Even as Union Minority Affairs Minister Salman Khursheed continued insisting that the constitution did not provide for giving reservation to Muslims, the Lok Jan Shakti Party attacked him by saying that he had dashed hopes of 20 crore people belonging to the minority communities.
While suggesting other means of affirmative action for the betterment of the largely backward community, Khursheed said, “There is no point getting into a futile argument on reservation for Muslims till a constitutional amendment enables it.”
He, of course, did not reject the idea out of hand, saying: “One day, it might be possible if you get consensus in the country and you get a constitutional instrument by which it (reservation) can be done.”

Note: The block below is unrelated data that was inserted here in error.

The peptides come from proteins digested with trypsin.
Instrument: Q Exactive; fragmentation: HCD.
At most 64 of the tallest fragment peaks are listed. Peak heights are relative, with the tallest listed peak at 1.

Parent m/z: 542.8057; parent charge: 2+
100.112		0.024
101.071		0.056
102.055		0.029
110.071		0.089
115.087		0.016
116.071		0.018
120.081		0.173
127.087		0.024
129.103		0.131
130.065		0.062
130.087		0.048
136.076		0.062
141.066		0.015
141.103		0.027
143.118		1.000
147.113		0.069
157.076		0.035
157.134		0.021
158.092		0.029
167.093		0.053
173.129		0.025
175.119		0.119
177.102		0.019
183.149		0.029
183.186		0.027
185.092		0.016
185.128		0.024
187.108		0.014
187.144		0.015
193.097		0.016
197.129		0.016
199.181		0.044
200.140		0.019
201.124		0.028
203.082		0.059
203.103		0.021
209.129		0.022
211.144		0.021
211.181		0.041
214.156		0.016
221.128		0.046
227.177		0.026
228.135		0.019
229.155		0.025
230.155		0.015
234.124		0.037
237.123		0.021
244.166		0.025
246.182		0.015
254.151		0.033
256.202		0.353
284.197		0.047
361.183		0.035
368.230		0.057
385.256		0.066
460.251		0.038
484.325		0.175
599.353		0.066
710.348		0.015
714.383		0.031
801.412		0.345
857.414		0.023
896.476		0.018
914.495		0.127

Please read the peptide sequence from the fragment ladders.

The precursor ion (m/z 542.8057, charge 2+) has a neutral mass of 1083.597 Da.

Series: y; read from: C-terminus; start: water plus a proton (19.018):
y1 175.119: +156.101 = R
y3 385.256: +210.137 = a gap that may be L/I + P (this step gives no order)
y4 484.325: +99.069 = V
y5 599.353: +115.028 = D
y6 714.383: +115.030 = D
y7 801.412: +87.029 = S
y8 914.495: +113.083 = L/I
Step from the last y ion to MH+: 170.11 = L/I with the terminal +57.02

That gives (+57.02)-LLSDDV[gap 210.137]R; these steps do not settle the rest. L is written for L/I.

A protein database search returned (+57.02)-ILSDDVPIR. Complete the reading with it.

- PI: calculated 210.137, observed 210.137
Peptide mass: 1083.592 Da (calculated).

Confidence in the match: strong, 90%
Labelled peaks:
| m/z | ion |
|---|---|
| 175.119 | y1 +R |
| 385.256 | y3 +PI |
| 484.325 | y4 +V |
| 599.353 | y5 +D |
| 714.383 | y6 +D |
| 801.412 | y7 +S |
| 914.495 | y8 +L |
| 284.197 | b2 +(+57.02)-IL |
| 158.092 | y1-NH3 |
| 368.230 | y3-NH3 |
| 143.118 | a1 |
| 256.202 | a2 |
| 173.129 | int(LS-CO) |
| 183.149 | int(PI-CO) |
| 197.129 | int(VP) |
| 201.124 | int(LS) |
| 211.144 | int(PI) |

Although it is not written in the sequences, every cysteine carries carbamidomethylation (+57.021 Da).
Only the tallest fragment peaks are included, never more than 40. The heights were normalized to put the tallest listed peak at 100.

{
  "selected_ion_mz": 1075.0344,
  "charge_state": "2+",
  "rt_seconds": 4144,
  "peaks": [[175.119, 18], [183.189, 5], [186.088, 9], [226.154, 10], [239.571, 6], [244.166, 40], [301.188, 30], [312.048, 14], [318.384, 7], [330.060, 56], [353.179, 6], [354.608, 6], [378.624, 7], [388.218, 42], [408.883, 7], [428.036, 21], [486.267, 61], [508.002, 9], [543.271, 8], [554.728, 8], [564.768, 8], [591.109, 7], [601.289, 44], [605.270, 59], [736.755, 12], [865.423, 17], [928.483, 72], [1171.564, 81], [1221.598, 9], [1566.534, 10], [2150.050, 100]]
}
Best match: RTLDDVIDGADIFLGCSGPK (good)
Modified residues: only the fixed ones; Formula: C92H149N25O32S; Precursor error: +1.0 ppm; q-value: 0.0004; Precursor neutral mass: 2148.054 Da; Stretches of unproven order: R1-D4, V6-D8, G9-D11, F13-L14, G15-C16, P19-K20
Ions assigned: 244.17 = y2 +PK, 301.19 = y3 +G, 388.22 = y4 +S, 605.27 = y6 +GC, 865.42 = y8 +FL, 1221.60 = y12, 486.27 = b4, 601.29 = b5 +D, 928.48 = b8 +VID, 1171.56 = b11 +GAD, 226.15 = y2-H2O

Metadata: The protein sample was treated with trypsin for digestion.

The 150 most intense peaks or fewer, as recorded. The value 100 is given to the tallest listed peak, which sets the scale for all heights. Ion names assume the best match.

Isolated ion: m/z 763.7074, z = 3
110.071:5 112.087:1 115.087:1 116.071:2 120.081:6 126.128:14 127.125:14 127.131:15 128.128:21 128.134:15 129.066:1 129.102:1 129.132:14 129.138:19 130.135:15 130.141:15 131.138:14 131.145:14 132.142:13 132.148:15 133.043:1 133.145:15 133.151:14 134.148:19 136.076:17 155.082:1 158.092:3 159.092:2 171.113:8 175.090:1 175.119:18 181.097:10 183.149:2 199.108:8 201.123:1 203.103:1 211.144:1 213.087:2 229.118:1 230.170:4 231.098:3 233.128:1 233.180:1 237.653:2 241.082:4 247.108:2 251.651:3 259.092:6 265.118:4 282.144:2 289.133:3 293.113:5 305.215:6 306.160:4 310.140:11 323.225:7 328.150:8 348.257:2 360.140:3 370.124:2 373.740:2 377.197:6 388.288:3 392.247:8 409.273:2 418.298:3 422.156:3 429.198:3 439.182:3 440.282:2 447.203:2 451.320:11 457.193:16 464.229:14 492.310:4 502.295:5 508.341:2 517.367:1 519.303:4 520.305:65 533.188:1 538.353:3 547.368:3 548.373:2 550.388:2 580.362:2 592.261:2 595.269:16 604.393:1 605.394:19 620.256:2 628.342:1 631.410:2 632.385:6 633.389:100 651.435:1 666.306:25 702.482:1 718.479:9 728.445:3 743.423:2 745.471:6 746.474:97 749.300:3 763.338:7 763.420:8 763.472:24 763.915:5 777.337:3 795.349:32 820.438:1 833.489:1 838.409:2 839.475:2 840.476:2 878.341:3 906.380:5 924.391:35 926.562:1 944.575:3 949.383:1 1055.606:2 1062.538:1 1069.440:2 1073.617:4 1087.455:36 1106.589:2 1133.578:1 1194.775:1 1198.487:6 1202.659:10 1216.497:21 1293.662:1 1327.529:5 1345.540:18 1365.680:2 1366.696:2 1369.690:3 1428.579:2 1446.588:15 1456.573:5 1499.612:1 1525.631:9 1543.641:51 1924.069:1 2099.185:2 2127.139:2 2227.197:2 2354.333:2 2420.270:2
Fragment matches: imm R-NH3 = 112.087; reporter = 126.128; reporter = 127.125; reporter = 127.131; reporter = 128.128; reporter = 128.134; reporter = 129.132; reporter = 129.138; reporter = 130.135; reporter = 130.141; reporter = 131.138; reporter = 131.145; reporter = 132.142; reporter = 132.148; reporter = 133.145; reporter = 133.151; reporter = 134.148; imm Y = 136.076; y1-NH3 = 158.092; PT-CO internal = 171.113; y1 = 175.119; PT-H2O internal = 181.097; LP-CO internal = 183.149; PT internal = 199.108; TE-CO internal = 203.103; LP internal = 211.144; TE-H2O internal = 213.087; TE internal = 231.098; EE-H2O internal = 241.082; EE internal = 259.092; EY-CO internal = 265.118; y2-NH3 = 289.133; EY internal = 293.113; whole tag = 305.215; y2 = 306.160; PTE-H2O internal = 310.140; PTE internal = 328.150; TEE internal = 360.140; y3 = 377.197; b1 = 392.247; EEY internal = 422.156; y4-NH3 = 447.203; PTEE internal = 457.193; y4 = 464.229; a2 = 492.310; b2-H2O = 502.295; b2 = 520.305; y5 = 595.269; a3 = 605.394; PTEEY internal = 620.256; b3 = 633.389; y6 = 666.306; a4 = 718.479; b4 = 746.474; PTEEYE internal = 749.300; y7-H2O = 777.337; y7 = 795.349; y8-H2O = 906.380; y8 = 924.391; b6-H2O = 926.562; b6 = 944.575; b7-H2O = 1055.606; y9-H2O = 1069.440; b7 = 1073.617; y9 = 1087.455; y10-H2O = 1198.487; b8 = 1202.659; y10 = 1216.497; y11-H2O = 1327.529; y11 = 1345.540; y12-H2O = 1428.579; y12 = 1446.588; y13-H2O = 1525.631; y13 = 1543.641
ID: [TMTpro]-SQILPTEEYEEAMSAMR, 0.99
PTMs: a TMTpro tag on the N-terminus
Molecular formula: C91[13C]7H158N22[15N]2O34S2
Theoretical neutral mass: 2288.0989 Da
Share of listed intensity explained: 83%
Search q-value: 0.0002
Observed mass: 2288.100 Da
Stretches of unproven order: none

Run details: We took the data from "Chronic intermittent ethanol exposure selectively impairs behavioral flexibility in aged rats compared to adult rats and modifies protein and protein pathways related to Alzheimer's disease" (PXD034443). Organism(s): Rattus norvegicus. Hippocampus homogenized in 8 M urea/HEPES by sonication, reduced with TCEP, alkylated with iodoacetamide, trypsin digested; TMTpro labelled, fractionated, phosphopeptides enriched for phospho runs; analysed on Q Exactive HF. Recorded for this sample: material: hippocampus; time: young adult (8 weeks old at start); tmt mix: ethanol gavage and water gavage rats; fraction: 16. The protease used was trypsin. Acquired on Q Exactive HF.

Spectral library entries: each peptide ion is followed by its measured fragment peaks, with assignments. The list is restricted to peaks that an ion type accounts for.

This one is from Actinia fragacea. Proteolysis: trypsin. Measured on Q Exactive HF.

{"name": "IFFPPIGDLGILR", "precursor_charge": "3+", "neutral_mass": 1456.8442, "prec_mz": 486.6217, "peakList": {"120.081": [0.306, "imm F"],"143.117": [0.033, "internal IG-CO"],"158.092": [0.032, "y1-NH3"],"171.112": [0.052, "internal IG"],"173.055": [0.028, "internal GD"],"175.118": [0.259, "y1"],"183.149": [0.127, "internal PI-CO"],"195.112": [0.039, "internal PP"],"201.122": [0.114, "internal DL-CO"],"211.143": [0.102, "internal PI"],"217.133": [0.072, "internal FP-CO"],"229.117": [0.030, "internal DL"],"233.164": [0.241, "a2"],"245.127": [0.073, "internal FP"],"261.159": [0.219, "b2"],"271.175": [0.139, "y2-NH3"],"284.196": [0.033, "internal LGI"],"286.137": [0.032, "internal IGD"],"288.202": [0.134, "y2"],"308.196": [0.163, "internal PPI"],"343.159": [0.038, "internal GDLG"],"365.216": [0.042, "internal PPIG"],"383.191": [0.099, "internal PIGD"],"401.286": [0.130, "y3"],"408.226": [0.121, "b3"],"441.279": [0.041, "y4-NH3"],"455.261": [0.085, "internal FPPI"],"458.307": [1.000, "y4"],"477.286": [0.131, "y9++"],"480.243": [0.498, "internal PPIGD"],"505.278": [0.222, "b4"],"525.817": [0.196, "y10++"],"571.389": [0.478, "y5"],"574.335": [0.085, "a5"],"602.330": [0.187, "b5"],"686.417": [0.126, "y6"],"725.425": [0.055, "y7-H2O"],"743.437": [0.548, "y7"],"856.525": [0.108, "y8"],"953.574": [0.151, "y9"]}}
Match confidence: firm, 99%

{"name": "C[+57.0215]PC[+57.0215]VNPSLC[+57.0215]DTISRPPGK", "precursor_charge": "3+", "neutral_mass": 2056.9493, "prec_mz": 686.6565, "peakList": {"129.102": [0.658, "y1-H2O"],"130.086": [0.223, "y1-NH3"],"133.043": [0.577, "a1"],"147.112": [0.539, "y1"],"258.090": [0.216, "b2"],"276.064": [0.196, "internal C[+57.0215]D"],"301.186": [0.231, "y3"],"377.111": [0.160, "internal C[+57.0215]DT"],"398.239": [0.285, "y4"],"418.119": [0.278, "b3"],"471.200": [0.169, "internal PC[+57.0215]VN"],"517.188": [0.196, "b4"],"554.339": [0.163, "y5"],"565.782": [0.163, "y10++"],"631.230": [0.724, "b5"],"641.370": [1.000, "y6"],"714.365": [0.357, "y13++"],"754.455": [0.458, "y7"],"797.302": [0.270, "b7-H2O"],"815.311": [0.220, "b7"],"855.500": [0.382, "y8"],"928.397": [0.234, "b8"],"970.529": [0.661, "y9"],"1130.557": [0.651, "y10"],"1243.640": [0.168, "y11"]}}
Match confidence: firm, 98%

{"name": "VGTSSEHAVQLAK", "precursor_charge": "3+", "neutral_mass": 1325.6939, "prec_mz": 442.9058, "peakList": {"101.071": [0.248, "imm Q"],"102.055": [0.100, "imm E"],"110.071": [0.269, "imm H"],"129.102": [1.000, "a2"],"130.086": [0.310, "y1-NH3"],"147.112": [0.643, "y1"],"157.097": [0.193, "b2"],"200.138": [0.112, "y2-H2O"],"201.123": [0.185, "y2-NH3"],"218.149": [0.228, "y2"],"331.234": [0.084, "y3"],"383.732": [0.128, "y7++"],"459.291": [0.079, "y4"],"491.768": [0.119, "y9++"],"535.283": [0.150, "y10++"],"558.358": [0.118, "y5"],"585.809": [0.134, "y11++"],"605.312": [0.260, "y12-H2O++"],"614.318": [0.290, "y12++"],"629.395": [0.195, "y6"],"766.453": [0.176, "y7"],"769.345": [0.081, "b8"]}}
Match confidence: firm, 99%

But the LJP expressed disappointment over the minister’s statement, the party reminding the Congress about the promise made by it in its poll manifesto.”
Reacting on this, a Congress leader said, “All we have said in the manifesto is that any Muslim backward group not in the central list of OBCs can be brought in it. It may be attractive in a manifesto but we didn’t promise anything beyond that.”
LJP spokesperson Abdul Khaliq also recalled the setting up of Rangnath Mishra Commission by the previous UPA government, which had recommended 15 per cent reservation for religious minorities. Of this, 10 per cent reservation was recommended exclusively for Muslims.
Also, the LJP has demanded tabling of the commission report in Parliament along with action taken report (ATR) for a meaningful debate on the issue.
But Khursheed, a noted legal practitioner, seemed pretty dismissive of the report: “Rangnath Commission report will have to be first deciphered by Parliament and the government.”